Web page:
James Crawford

October 23, 2019

The Artificial Joker Controversy

Time's take on the new Joker movie is pretty much representative of the Commentator Class's panic reaction that we've been seeing lately. By way of reminder, whenever anything is deemed "controversial," it is because it makes the media outlets uncomfortable, and they'd rather guide its acceptance. It's only controversial because they say so.

In any case, we of course read that "some critics are worried about how moviegoers will interpret the story," with a hyperlink to a single "mass shooting" threat (an alleged threat but no actual shooting). It's likely that the media, which gushes and grins at the chance to cover such violence, is a tad disappointed. But they had to add something by way of a connection.

Why? Well, we find out later down the article that we live in an era of an "epidemic" of home-grown terrorism led on by "disgruntled young men." Moreover,

The audience of Joker, it appears, is either supposed to empathize with a disillusioned shooter or at least understand why he committed acts of violence.

These are the kind of contrived interpretations you get when you read the mainstream reviews; imagine thinking that the creators of the Joker had on their minds the goal of getting people to emphathize with the very much insane Joker. And of course, there's the other interesting element that the leftist reviewers are criticizing the desire to understand why violent criminals act the way they do. As Samuel Forster writes at Quillette,

To progressive members of the literati, the phenomenon of interest is the omnipresent sociopathy of the white male, in all its sexual repression, social ostracization and malignant cruelty.

And yet,

it is unclear why any of us should not endeavour to understand the motivations of disaffected white men (or any kind of men—for it’s not clear why Fleck’s character could not, with some small plot changes, be of any ethnic background imaginable) who end up committing acts of violence. The key to reducing violence amongst any demographic is in ascertaining the specific attributes of violent individuals.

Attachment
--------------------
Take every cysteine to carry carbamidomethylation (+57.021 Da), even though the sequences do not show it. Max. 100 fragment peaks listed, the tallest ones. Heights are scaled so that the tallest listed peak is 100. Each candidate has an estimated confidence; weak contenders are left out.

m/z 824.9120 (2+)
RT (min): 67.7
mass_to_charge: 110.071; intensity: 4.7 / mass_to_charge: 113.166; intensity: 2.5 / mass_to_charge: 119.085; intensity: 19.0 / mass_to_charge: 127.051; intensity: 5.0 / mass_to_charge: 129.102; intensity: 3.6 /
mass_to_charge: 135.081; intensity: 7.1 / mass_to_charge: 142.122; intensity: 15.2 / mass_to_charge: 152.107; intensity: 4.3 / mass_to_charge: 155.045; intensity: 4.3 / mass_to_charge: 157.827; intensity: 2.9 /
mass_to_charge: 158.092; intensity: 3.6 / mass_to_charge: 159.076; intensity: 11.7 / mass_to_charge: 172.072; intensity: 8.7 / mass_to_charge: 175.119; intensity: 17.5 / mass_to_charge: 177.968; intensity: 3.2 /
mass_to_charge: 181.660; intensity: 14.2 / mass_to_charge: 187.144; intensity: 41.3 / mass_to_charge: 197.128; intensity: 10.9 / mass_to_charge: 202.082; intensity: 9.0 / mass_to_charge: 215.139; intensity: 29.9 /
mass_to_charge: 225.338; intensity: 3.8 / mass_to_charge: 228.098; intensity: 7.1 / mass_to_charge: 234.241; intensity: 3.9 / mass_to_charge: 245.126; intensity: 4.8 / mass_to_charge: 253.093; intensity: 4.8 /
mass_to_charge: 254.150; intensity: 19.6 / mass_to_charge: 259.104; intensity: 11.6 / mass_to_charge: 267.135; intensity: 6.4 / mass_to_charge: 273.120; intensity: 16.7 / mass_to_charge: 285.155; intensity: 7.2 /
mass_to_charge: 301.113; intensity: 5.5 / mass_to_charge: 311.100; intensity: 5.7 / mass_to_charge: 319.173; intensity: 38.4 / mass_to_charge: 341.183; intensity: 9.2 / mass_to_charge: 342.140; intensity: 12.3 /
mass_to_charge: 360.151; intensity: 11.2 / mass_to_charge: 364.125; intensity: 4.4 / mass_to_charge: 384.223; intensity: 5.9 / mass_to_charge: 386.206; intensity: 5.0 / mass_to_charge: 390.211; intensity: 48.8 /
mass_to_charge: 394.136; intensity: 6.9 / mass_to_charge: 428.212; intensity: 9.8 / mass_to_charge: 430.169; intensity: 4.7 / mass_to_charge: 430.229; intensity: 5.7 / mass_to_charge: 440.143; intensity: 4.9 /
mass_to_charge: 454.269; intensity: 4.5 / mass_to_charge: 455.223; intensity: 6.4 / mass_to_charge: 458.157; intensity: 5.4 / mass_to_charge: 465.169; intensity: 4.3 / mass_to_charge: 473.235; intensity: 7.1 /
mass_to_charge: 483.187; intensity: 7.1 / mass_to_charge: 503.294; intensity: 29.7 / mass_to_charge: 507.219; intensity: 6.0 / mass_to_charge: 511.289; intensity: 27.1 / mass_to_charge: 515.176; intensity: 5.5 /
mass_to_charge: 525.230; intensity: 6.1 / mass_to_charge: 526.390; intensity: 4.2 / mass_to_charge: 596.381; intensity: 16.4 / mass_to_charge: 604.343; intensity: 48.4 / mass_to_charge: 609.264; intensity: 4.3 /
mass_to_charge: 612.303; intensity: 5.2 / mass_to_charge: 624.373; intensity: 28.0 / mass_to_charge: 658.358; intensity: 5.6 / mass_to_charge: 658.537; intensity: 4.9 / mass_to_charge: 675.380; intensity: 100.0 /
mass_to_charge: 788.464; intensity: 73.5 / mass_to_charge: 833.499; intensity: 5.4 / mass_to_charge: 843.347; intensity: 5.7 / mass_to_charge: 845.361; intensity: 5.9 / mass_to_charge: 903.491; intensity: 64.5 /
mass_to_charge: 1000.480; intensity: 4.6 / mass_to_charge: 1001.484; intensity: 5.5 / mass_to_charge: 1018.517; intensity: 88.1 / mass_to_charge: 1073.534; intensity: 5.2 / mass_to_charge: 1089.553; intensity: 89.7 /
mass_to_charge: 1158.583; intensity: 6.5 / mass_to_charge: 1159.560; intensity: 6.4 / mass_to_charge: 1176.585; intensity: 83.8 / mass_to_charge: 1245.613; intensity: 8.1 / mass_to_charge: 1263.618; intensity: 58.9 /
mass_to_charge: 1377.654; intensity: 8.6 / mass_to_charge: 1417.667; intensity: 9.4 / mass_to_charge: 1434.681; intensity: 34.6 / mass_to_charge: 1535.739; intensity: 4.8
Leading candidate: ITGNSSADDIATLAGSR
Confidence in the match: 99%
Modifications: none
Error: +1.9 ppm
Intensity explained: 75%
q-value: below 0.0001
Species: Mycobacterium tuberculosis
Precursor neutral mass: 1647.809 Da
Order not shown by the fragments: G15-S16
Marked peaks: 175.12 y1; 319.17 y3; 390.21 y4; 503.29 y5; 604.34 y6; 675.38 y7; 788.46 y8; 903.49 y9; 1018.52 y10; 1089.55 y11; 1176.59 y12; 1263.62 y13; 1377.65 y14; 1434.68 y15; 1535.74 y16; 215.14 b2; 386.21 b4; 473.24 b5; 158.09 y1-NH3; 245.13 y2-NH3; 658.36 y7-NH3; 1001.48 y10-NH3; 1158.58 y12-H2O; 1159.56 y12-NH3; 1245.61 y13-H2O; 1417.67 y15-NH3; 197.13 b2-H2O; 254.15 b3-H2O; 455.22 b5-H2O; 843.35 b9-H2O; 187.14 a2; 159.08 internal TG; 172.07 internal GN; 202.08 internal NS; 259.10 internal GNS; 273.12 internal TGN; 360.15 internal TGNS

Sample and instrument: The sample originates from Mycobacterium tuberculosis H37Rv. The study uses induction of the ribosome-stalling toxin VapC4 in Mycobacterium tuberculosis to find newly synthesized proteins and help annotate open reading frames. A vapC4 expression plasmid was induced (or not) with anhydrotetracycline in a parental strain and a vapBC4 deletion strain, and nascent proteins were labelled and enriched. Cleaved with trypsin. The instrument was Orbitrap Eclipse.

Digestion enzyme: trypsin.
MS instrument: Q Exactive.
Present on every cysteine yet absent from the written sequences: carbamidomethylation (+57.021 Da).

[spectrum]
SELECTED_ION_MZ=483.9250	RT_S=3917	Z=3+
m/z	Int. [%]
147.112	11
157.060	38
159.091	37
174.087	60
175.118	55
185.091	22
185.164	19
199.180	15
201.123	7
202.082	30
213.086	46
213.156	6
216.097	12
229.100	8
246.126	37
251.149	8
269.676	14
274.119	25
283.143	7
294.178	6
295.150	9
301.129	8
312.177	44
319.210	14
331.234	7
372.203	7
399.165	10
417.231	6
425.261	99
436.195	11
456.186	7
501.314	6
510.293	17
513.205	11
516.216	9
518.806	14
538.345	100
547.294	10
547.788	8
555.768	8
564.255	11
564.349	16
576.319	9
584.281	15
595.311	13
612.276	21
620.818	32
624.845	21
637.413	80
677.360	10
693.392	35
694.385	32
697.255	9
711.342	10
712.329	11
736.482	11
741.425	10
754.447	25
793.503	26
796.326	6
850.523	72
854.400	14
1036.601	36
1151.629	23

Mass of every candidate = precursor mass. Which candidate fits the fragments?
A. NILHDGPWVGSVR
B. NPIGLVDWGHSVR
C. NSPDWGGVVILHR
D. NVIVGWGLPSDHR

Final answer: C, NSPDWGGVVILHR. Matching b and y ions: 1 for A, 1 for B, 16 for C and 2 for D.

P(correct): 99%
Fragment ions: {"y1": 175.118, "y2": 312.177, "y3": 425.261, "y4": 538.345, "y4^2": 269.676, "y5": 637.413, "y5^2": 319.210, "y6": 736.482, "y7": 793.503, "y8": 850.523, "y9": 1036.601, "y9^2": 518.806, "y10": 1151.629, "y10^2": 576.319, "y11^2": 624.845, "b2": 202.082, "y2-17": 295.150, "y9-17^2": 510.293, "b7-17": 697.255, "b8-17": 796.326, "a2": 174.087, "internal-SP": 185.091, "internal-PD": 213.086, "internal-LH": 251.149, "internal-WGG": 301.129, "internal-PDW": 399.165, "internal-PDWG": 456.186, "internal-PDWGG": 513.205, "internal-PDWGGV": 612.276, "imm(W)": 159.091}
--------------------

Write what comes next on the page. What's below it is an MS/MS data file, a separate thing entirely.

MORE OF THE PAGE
Back to the Time article, it only took a few paragraphs into the review to read that

The lawlessness of the internet makes it a place where any character or symbol can easily be spun out of control or coopted by people with ill intent. Just look at Pepe the Frog, a goofy stoned cartoon amphibian that evolved into a symbol of hatred favored by the alt-right, despite the fact that its creator says he was meant to represent love. Men’s Rights Activists radically misinterpreted The Matrix’s“red pill” (the pill that shows Neo the truth, that he lives in a manufactured Matrix) to describe the supposed “lies” of feminism.

What does any of this have to do with anything, besides the fact that the author is laughably ignorant at the purpose and development of the above memes (the red pill-feminism connection is beyond hilariously dense)? It's just a chance to throw around dominant social themes against the people groups they hate the most: conservative white males.

We read that "Others worry that the script does not do enough to make clear that the Joker’s acts of terrorism are evil, not heroic."


About the author

James Crawford is a writer and business owner in Kansas. He has a degree in history and is primarily interested in medieval history.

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